Accomplishments for Core Goal #10: Planning
The State has implemented a host of improvements, including reestablishing the previously defunct planning division within MEMA. A follow-up report, completed in August 2010, found that MEMA has made significant improvements to its structure and organization to better serve and prepare State agencies and local municipal government. Maryland has also adopted the Maryland Emergency Preparedness Program (MEPP), which provides a framework for coordinating and organizing State emergency response plans and various other emergency plans into a continuous update cycle known as the Maryland Preparedness System (MPS). MEMA has led new emergency-specific efforts to more pro-actively identify planning gaps and to collect and validate plans according to central principles such as continuity of operations planning during the recent H1N1 event. Following are key projects and accomplishments:
- Maryland adopted the Maryland Emergency Preparedness Program (MEPP) creating the first ever statewide system and methodology for emergency preparedness and planning.Encompassing each of the emergency mission areas (prevention, protection, mitigation, response, and recover), the MEPP provides a framework for coordinating and organizing State emergency response plans and various other emergency plans into a continuous revision cycle known as the Maryland Preparedness System (MPS) by aligning risk assessments, federal grant funding, and the acquisition of resources.
The Maryland Preparedness System (MPS)
- Created Maryland’s first Mass Care Shelter Plan and developed the capacity to activate up to 11 mass care shelters for use in emergencies. In 2007, the State had no state shelter mass care plans, agreements, or supplies to which could augment the use of local shelter sites if a large-scale evacuation was need and local capacities were overwhelmed. In preparation for the 2009 inauguration, MEMA and the Department of Human Resources (DHR) developed a State Mass Care Shelter Plan and identified a series of large capacity shelters that could be operated by the State if a large-scale evacuation was needed and local capabilities became overwhelmed. Today the State has agreements with eleven facilities that will operate as state shelter sites during an emergency incident or evacuation.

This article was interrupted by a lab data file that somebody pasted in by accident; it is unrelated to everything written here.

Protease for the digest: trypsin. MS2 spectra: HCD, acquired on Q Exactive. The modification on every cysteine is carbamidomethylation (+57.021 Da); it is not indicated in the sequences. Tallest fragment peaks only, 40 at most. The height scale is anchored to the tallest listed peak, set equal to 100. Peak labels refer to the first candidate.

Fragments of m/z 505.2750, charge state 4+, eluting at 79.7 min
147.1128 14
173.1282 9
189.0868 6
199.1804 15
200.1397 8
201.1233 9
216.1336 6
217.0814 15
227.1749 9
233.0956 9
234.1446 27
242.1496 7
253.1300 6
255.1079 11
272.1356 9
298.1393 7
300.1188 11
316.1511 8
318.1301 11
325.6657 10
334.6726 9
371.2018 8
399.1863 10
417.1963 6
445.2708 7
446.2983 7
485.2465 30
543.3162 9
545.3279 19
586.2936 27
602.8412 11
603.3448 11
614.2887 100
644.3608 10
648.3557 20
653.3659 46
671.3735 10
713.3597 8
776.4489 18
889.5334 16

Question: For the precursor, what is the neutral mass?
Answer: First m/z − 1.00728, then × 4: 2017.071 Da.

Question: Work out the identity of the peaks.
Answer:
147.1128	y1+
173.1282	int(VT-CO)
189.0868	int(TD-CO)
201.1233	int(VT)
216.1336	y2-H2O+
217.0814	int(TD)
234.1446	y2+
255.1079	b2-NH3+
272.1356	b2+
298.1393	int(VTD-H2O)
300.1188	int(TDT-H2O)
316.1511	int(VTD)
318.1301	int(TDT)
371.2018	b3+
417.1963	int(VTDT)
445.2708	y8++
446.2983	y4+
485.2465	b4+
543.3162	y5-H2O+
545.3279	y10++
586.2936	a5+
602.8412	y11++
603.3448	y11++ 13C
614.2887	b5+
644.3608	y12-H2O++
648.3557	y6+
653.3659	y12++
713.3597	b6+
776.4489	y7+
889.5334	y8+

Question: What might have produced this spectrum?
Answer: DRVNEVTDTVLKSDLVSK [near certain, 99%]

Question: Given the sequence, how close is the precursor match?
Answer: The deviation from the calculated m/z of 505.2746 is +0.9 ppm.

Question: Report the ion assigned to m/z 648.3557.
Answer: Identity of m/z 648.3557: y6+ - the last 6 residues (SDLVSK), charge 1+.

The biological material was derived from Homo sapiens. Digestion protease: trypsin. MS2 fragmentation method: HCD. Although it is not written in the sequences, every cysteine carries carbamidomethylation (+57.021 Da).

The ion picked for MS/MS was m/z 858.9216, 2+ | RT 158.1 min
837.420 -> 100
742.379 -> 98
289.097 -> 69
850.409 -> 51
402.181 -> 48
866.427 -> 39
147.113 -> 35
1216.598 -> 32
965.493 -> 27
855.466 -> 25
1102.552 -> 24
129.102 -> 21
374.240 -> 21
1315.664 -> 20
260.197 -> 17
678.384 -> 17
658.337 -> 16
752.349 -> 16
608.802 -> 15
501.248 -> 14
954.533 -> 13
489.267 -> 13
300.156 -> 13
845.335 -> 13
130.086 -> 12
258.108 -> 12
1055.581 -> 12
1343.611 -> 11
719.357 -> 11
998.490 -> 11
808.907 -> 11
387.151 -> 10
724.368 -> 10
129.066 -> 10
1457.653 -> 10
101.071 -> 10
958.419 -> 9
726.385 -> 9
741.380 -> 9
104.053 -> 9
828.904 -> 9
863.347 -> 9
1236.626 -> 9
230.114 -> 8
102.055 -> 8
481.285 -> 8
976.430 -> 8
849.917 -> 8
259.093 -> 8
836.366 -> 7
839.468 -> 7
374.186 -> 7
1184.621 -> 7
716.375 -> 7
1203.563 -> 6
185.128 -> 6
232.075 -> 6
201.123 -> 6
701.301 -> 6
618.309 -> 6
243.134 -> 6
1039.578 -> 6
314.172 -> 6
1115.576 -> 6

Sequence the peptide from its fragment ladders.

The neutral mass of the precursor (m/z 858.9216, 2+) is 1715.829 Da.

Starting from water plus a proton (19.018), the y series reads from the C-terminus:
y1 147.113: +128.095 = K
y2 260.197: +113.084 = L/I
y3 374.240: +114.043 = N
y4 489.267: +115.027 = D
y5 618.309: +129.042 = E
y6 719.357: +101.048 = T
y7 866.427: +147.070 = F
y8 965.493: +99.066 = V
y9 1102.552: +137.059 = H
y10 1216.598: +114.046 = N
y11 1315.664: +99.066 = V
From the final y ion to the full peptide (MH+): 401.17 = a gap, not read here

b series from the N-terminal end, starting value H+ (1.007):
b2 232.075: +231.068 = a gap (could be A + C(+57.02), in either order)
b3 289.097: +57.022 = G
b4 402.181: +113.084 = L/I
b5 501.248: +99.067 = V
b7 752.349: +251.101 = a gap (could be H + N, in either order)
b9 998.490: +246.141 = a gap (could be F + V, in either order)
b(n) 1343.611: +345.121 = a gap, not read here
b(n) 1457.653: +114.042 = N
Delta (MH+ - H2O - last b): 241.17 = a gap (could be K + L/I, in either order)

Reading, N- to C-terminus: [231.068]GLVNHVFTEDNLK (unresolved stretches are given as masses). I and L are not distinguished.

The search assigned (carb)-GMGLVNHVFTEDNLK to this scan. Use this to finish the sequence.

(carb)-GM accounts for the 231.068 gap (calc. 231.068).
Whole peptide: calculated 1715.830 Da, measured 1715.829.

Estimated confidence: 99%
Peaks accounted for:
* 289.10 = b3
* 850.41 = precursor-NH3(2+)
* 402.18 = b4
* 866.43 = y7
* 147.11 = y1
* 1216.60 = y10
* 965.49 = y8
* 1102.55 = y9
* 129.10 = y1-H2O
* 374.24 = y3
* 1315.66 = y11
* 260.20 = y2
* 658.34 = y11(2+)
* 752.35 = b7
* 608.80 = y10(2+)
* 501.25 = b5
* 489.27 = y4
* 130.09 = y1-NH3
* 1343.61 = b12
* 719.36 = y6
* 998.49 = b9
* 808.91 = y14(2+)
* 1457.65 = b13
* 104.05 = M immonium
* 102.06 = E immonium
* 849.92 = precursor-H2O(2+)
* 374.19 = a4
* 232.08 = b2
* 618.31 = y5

- Successfully evacuated and sheltered approximately 2,200 international student workers during Hurricane Irene in the first real-world test of the State’s sheltering capabilities. Each summer, thousands of international students spend their time on the eastern shore working at hotels and resorts. In August of 2011, the State activated an evacuation of these students by deploying MTA buses even before a mandatory evacuation was issued for Ocean City. For three nights, several thousand of the students were fed and housed by volunteers and State personnel in Baltimore County and Baltimore City until they were transported back to Ocean City after the hurricane had passed. This process would not have been successful if it hadn’t been for the identification of this issue months prior to the hurricane resulting in extensive planning and exercising as well as educating the students.
- Developed an online electronic library of State and local emergency plans and procedures supporting 26 out of 26 jurisdictions in Maryland and made them available remotely for authorized individuals, thus streamlining and enhancing the information sharing process.MEMA’s eLibrary now includes various State and local emergency plans such as Hazard Mitigation Plans, Public School Emergency Plans, and Emergency Support Function (ESF) plans, all of which support State and local preparedness and response.
- Developed a dynamic evacuation planning tool with real-time traffic data to enhance evacuation planning around Baltimore City and the District of Columbia. The Maryland State Highway Administration, in partnership with the University of Maryland, College Park, has developed a network of traffic sensors and camera monitors that capture data on traffic flow around the National Capital Region (NCR) and Baltimore City. Access to this real-time data allows SHA to make constant changes to evacuation plans for both regions. SHA and the University are also developing an evacuation modeling tool that will include models of vehicle-pedestrian conflicts, special pedestrian movement signals, and transit routing and schedules.
- Ordered all executive departments and agencies to update and revise their Continuity of Operations Plan (COOP). COOP ensures that core operations of any critical agencies and facilities can continue in the event of power outages, failures of communications systems, or other any other essential services. Ongoing continuity planning ensures that the critical services such as government have the ability to perform essential functions even when operating under unusual conditions.